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Culture Grand Ole Opry's Little Jimmy Dickens dies at 94

Grand Ole Opry’s Little Jimmy Dickens dies at 94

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Robert Francis
Robert is a Fort Worth native and longtime editor of the Fort Worth Business Press. He is a former president of the local Society of Professional Journalists and was a freelancer for a variety of newspapers, weeklies and magazines, including American Way, BrandWeek and InformatonWeek. A graduate of TCU, Robert has held a variety of writing and editing positions at publications such as the Grand Prairie Daily News and InfoWorld. He is also a musician and playwright.

NASHVILLE, Tennessee (AP) — Little Jimmy Dickens, a diminutive singer-songwriter who was the oldest cast member of the Grand Ole Opry, has died. He was 94.

Dickens died Friday at a Nashville-area hospital of cardiac arrest after suffering a stroke on Christmas Day, Opry spokeswoman Jessie Schmidt said.

Dickens, who stood 4-foot-11 (1.2 meters-28 centimeters), had performed on the Opry almost continuously since 1948. His last performance was Dec. 20 as part of his birthday celebration. He turned 94 a day earlier.

“The Grand Ole Opry did not have a better friend than Little Jimmy Dickens,” said Pete Fisher, Opry vice president and general manager. “He loved the audience and his Opry family, and all of us loved him back. He was a one-of-kind entertainer and a great soul whose spirit will live on for years to come.”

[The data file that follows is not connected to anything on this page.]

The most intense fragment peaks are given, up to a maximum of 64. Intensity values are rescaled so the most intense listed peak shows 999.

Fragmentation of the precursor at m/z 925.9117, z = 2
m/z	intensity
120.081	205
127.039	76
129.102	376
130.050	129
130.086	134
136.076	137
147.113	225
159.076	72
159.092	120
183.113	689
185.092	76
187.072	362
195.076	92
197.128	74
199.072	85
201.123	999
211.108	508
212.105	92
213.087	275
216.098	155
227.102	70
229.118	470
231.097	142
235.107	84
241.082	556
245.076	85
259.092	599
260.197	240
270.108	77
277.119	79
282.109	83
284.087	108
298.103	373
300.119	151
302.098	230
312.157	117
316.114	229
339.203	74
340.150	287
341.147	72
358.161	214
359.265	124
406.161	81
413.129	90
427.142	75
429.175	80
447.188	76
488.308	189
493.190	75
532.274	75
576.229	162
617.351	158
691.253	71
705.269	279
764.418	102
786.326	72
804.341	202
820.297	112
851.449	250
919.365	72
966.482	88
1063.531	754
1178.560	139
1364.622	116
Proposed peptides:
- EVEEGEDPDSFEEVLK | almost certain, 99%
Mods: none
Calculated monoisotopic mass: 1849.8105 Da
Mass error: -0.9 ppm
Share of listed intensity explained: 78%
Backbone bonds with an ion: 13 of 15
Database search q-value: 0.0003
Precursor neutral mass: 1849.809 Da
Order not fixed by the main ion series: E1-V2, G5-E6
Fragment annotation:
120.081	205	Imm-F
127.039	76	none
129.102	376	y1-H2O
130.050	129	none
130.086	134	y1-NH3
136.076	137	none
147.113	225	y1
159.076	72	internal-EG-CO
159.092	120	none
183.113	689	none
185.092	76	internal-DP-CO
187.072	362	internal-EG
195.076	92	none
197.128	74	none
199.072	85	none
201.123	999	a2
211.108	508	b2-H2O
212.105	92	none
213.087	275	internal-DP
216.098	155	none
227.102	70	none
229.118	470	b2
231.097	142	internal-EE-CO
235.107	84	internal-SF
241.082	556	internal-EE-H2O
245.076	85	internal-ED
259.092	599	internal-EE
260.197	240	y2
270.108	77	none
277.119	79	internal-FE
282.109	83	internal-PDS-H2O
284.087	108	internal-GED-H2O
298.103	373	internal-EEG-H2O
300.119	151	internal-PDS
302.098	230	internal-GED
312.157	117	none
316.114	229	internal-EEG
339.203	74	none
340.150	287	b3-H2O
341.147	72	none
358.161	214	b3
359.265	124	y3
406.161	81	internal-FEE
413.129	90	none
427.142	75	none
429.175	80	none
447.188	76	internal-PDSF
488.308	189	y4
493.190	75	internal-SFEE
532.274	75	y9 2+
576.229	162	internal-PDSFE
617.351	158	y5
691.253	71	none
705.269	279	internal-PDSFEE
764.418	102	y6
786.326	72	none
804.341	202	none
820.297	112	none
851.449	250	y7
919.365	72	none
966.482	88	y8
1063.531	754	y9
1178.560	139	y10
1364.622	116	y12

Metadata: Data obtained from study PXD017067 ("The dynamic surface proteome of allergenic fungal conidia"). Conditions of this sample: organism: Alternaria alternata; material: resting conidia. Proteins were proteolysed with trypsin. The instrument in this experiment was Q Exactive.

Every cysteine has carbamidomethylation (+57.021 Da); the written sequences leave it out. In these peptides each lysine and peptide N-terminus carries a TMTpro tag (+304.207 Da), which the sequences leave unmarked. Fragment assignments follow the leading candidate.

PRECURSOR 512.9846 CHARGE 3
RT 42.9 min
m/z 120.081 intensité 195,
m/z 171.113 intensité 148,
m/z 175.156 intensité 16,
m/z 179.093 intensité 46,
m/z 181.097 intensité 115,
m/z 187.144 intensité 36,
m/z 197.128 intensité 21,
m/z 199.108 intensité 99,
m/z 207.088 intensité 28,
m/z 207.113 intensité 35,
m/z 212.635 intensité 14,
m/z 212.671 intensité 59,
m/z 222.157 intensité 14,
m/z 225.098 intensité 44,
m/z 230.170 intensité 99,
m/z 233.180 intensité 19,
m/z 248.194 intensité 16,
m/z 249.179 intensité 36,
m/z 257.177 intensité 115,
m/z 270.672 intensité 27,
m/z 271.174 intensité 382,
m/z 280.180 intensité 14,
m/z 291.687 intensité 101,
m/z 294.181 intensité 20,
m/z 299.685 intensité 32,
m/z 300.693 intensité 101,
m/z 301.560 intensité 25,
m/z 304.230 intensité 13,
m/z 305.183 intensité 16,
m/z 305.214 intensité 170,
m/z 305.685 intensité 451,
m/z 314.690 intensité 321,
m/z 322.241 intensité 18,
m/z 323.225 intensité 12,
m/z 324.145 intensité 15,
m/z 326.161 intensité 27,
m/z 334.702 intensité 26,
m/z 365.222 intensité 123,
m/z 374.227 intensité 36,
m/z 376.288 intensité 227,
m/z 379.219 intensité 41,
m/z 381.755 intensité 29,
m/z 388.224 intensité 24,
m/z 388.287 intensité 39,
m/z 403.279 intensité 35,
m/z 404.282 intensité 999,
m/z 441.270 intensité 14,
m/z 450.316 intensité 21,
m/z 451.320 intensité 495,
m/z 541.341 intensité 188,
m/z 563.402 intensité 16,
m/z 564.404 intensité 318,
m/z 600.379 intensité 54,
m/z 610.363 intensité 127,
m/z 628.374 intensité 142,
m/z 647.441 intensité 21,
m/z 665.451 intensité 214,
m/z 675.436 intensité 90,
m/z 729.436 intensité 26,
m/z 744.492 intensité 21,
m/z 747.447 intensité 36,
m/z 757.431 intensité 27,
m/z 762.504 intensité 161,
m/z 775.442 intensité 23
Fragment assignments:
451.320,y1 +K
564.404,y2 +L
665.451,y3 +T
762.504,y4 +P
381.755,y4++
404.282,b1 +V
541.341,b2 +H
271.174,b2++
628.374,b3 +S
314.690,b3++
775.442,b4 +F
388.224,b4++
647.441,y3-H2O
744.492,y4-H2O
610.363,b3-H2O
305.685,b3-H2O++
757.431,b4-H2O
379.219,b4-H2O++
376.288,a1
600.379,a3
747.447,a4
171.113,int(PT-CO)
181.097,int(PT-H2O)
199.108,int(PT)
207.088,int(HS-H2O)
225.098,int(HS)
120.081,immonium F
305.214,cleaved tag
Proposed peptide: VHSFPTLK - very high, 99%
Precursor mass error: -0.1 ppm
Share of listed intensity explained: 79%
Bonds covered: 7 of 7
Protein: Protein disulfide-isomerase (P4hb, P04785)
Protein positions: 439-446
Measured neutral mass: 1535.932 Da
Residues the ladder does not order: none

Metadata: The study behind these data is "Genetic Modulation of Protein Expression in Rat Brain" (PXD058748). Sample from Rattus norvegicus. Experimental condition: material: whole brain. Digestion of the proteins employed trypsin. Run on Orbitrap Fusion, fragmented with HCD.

Country legend Hank Williams Sr. nicknamed him “Tater” based on Dickens’ song “Take an Old Cold Tater (And Wait).”

His novelty songs, including his biggest hit “May the Bird of Paradise Fly Up Your Nose” about good and bad luck, earned him a spot in the Country Music Hall of Fame in 1983.

It crossed over from a country hit to become a hit on the pop charts — a rarity in those days — with its rollicking chorus: “May the bird of paradise fly up your nose; May an elephant caress you with its toes; May your wife be plagued with runners in her hose; May the bird of paradise fly up your nose.”

Dickens said in a 2009 Associated Press interview that his first impression of the song was “it was a nice piece of material to inject in my show. Then I went to Vietnam (to perform) for two months and when I got home it was my pay: a No. 1 song.”

The guitarist made more than a dozen trips to perform in Europe and entertained troops in Vietnam three times.

His other hits included “A-Sleepin’ at the Foot of the Bed,” ”Out Behind the Barn,” ”Country Boy” and “I’m Little But I’m Loud.”

He is credited with introducing rhinestone suits to country music around 1950, taking a suggestion from Los Angeles clothing designer Nudie.

“He said that when the lights hit them, the audience would go ‘Wow,’ ” Dickens recalled in the 2009 interview. “He was 100 percent right.”

Dickens was born in Bolt, West Virginia, the 13th and youngest child in a coal-mining family. Coal mining was the main industry in his area, but it wasn’t for him. “I wouldn’t have worked the mines. I wasn’t large enough,” he once said.

Before becoming a nationally known country singer, he worked at radio stations in Indianapolis; Cincinnati; Topeka, Kansas; and Saginaw, Michigan.

Dickens said in 2009 that he’d never been self-conscious about his height. “It’s been very good for me. I’ve made fun of it, and get a laugh here and there,” he said.

His Opry performances in 2009 were sprinkled with humor about his age: “You know you’re 88 when you see a pretty girl in a bikini and your Pacemaker makes the garage door go up.”  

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